I’ve worked in marketing at an A/E firm my entire adult life. I started right out of college and still in it. As someone who is not an engineer, it takes a long time to earn their trust and to feel like part of the team.
So the not being invited to lunch thing… I think you should try and chat up people in other admin positions. If it’s a smaller firm, they might take a more hierarchical view.
As for workload, do what Kate said.
It sucks, but it will take some time for them to warm up and value you as an employee and know your worth. Get one person on your side, and things will take off from there.August 29, 2017 at 6:16 pm #698744
Thank you @ktfran and @moneypenny. Your response really helped. Everyone’s responses are very helpful, but it’s nice to get the perspective of someone who’s worked in a similar environment. I definitely have befriended all the admin team and some of accounting. They are the only ones I talk to.
@northernstar: it’s definitely crossed my mind a few times that maybe they really don’t need this position and they’ll just let me go. That’s why I leave a spreadsheet open on my computer screen to pretend I have something I’m working on. lol.August 29, 2017 at 6:53 pm #698747
Once in a previous job the entire team used to go to lunch and lock the office door behind them, they literally didn’t even notice I was still sitting there. They’d put my desk in another section by itself against a window wall in the middle of winter and I was at my desk with gloves and a thick jacket on while they were behind the partition in the nice heated office part. This was in between them ignoring my emails and phone calls and then berating me because all the stuff I couldn’t complete without their authorisation wasn’t done. So it could always be worse! lol.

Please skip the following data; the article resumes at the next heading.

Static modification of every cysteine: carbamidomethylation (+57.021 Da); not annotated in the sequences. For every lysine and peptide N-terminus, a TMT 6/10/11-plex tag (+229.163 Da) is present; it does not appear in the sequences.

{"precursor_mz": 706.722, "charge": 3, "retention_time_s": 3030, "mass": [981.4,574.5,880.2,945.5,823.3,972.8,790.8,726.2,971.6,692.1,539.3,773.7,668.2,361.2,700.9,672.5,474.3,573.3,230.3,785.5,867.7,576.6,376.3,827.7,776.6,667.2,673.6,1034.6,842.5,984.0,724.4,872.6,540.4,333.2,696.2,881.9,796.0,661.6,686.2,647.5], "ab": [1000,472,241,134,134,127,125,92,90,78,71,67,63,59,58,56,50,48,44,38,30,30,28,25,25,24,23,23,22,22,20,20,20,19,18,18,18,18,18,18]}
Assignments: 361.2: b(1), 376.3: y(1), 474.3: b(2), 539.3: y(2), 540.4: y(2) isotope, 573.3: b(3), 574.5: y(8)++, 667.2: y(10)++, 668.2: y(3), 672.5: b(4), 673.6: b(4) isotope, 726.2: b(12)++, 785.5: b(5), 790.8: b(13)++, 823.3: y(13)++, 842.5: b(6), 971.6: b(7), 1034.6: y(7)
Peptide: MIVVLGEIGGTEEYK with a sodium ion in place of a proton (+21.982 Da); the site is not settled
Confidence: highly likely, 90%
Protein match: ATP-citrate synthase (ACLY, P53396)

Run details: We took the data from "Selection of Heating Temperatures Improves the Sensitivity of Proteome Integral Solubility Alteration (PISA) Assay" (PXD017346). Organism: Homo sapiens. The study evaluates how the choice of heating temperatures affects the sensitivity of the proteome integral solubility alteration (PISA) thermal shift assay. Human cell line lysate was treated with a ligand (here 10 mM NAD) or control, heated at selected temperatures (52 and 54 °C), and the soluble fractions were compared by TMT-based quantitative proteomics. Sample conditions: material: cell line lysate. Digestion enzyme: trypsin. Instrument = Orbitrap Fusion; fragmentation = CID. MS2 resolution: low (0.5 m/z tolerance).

I think you’ll get by if you just start hustling for work. You don’t have to be pushy about it, just lightheartedly keep offering your help and work within their existing dynamics.August 29, 2017 at 9:22 pm #698756
As you were hired to help with paperwork, when you meet with the engineers individually, as was suggested, you could ask if they could provide you with copies of the sort of paperwork you would normally be helping with, so you can review it and see what you might be asked to do. (Assuming you’d be helping fill it out and not just file it.)
Do you have a background with civil engineering? If not, look for resources online that cover the specific lingo or other “intro to civil eng” type resources and review those to get a contextual grounding.
I don’t know the specifics of what they do there or what you’d be doing, but I hope you catch my drift about taking on a little self-training.
You mention having a spreadsheet open, so it sounds like you know something about Excel. If not, take some online Excel courses. Tons of free resources out there. If you already know the basics of Excel, then look into intermediate or advanced resources. Or Word. Or Powerpoint. Or some other software program that your company uses that you might brush up on. Maybe see what the other admins use.